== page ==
A hybrid of fantasy, romance, and adventure, Outlander is based on a series of books, so the writers didn’t create him from thin air. But translating him to the screen meant contending with the inevitable: that Jamie would be an instant sex symbol.

“We definitely are aware that he is like the fantasy man,” says Toni Graphia, one of the show’s four writers, over the phone. “There are a lot of discussions in the room where the women will say, ‘Jamie should behave this way,’ and the men say, ‘Well, no man would ever do that.’ And we say, ‘Yeah, we know! We know you guys won’t do that, but you should!’” The writers have a nickname for him: “The King of Men.”

Still, Jamie is not just eye candy, and the writers are careful to balance his fantasy qualities with the qualities of the average 18th-century Scottish man. Claire is a strong woman, and he struggles to conform to expectations that he take control in the relationship and stand up to his wife. In the penultimate episode of Outlander’s first season, Jamie is brutally tortured and raped by his nemesis, the redcoat Black Jack Randall (Tobias Menzies). The second season, currently airing on Starz, has had fewer of the first season’s notoriously steamy sex scenes, as Jamie deals with the trauma of the assault.

Outlander is not the only TV show to depict a male victim of sexual abuse. On Transparent, Josh Pfefferman (Jay Duplass) is a 30-something bachelor who has an ongoing sexual relationship with his former babysitter. As a 15-year-old boy, he and the then-25-year-old woman had regular sex, which Josh views as a high-five for adolescent boys everywhere. But he’s clearly damaged by the experience, and we watch him sabotage his relationship with his fiancée as a direct result.

The Americans’ Philip Jennings (Matthew Rhys) is TV’s most emotionally disturbed man, a Soviet-era spy whose conscience threatens to swallow him whole. In the third season, it’s revealed that Philip’s training as a young man in the Soviet Union involved forcing himself to have sex with a series of strangers, to learn to manipulate both himself and his assets; for a man to have sex with someone against his will, he still has to be able to get it up. It would be easy to play these situations for laughs, but Transparent and The Americans treat these characters as victims of serious sexual abuse.

The Americans and Outlander — recently the subject of a sharp essay by The New Yorker’s Emily Nussbaum — feature two particularly poignant depictions of men in distress. Outlander, she writes, is “as thoughtful about male vulnerability as it is about female desire,” and that vulnerability makes Jamie and Philip not just sympathetic and human, but attractive. Any man can build muscle, but Jamie’s sex appeal comes from his sense of humor and humility, and the writers know it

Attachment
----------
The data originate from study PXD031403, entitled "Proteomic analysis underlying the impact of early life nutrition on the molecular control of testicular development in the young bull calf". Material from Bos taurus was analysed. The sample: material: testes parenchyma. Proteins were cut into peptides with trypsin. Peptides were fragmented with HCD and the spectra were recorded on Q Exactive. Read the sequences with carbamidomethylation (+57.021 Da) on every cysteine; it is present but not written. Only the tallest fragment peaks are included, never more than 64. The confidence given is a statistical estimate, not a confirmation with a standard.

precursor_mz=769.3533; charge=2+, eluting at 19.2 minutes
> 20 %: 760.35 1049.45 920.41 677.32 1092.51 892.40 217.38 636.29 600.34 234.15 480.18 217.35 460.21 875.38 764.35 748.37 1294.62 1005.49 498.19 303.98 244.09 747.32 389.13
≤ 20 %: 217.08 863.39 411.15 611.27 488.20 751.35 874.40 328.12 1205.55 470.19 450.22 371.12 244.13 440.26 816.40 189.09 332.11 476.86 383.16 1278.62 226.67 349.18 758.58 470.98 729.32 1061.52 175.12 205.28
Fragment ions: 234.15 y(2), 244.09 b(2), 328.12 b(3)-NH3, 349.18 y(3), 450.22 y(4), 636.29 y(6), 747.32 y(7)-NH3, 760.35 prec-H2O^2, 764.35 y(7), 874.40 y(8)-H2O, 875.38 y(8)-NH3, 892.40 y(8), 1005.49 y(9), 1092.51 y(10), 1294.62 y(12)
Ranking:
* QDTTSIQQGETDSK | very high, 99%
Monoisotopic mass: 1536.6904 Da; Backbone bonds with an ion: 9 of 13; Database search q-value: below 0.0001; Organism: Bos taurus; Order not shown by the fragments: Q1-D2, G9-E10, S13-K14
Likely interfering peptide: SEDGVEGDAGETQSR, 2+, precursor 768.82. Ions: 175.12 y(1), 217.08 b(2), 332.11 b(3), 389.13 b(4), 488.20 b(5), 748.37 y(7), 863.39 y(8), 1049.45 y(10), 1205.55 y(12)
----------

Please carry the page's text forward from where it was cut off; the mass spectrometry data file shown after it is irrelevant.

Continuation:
“I think it’s important to note that the portrayal of masculinity is not just the portrayal of the men and their characteristics,” Graphia says. “It’s how they behave in relation to a woman. The fact that both Jamie and Frank [Claire’s former husband] listen to Claire — that’s sexy, because they treat her like an equal.” It turns out the fantasy man isn’t the richest, or most powerful, or the one with the biggest dick: he’s the one willing to step back to make room for his woman.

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It would be reductive to say that the shifting attitudes toward masculinity reflected in our movies and TV shows is a result of more women writing and directing those movies and shows. That may be true to an extent, but the film industry is still dominated by men, and while TV is a lot better, it’s not nearly equal.

The more discernible shift is that writers and directors seem to be making choices that prioritize female desire over male ego — objectifying male characters for the pleasure of a female audience.

I remember seeing Magic Mike with my then-boyfriend when it first came out (he was the only man in the theatre), and when we left I could feel the insecurity coming off him like steam. I felt bad, but not that bad. Women are used to confronting souped-up images of the female body everywhere we go; we know what it feels like to be exposed. Men feel insecure about their bodies and their sexuality, too, but we don’t often give them a chance to see that anxiety reflected back at them onscreen. But objectification begets introspection, and for two blissful hours, the men of Magic Mike were exposing themselves for me and my fellow queens while the sole man in the audience squirmed — we got to have our beefcake and eat it, too.

That two-pronged attack is the real feminist appeal of Mad MaxMagic MikeOutlander, and the rest. It’s a win for women to watch men writhe onscreen like sex objects, sure, but it’s even better that our popular entertainment is starting to propagate a version of the male ideal that makes room for the kind of insecurities that all humans grapple with, regardless of gender. The trend puts forth a bold vision of a world in which men and women not only work together toward equality — they both benefit from it.